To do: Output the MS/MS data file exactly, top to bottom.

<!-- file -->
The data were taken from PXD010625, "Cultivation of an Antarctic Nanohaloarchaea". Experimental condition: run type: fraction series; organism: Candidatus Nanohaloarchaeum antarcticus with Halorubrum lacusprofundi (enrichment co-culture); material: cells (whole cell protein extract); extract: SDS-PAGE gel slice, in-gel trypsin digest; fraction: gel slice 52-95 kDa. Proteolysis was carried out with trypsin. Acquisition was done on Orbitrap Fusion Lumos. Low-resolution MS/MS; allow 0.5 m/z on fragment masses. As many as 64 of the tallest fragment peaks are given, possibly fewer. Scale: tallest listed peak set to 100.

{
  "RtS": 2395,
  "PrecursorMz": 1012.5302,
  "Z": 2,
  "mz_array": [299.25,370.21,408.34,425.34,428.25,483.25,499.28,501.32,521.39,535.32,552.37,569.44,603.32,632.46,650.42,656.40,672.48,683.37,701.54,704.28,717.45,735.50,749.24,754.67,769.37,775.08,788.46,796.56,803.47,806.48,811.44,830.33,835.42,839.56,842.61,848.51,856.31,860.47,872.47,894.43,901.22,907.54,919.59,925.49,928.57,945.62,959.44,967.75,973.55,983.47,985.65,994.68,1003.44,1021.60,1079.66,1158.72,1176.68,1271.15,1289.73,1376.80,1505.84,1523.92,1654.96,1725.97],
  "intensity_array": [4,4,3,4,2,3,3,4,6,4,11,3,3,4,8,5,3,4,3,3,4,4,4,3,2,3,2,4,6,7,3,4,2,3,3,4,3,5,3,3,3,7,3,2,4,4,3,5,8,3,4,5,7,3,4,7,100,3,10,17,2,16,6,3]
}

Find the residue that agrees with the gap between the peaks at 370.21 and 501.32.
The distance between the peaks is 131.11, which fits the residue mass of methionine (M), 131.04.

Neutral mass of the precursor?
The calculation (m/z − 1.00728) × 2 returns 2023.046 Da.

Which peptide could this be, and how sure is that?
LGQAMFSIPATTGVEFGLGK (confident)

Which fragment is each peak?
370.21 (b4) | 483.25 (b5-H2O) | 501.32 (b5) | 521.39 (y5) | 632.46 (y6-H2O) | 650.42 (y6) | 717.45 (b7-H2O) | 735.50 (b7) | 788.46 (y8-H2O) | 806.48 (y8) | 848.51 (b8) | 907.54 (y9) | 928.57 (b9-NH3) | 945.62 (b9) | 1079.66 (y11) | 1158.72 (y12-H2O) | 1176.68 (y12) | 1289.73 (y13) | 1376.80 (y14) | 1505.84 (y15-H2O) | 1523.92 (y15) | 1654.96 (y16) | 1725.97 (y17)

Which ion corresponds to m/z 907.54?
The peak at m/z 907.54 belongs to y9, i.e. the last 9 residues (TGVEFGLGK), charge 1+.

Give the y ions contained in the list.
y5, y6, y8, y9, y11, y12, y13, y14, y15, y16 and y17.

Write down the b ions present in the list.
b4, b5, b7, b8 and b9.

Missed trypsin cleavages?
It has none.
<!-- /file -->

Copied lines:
The data were taken from PXD010625, "Cultivation of an Antarctic Nanohaloarchaea". Experimental condition: run type: fraction series; organism: Candidatus Nanohaloarchaeum antarcticus with Halorubrum lacusprofundi (enrichment co-culture); material: cells (whole cell protein extract); extract: SDS-PAGE gel slice, in-gel trypsin digest; fraction: gel slice 52-95 kDa. Proteolysis was carried out with trypsin. Acquisition was done on Orbitrap Fusion Lumos. Low-resolution MS/MS; allow 0.5 m/z on fragment masses. As many as 64 of the tallest fragment peaks are given, possibly fewer. Scale: tallest listed peak set to 100.

{
  "RtS": 2395,
  "PrecursorMz": 1012.5302,
  "Z": 2,
  "mz_array": [299.25,370.21,408.34,425.34,428.25,483.25,499.28,501.32,521.39,535.32,552.37,569.44,603.32,632.46,650.42,656.40,672.48,683.37,701.54,704.28,717.45,735.50,749.24,754.67,769.37,775.08,788.46,796.56,803.47,806.48,811.44,830.33,835.42,839.56,842.61,848.51,856.31,860.47,872.47,894.43,901.22,907.54,919.59,925.49,928.57,945.62,959.44,967.75,973.55,983.47,985.65,994.68,1003.44,1021.60,1079.66,1158.72,1176.68,1271.15,1289.73,1376.80,1505.84,1523.92,1654.96,1725.97],
  "intensity_array": [4,4,3,4,2,3,3,4,6,4,11,3,3,4,8,5,3,4,3,3,4,4,4,3,2,3,2,4,6,7,3,4,2,3,3,4,3,5,3,3,3,7,3,2,4,4,3,5,8,3,4,5,7,3,4,7,100,3,10,17,2,16,6,3]
}

Find the residue that agrees with the gap between the peaks at 370.21 and 501.32.
The distance between the peaks is 131.11, which fits the residue mass of methionine (M), 131.04.

Neutral mass of the precursor?
The calculation (m/z − 1.00728) × 2 returns 2023.046 Da.

Which peptide could this be, and how sure is that?
LGQAMFSIPATTGVEFGLGK (confident)

Which fragment is each peak?
370.21 (b4) | 483.25 (b5-H2O) | 501.32 (b5) | 521.39 (y5) | 632.46 (y6-H2O) | 650.42 (y6) | 717.45 (b7-H2O) | 735.50 (b7) | 788.46 (y8-H2O) | 806.48 (y8) | 848.51 (b8) | 907.54 (y9) | 928.57 (b9-NH3) | 945.62 (b9) | 1079.66 (y11) | 1158.72 (y12-H2O) | 1176.68 (y12) | 1289.73 (y13) | 1376.80 (y14) | 1505.84 (y15-H2O) | 1523.92 (y15) | 1654.96 (y16) | 1725.97 (y17)

Which ion corresponds to m/z 907.54?
The peak at m/z 907.54 belongs to y9, i.e. the last 9 residues (TGVEFGLGK), charge 1+.

Give the y ions contained in the list.
y5, y6, y8, y9, y11, y12, y13, y14, y15, y16 and y17.

Write down the b ions present in the list.
b4, b5, b7, b8 and b9.

Missed trypsin cleavages?
It has none.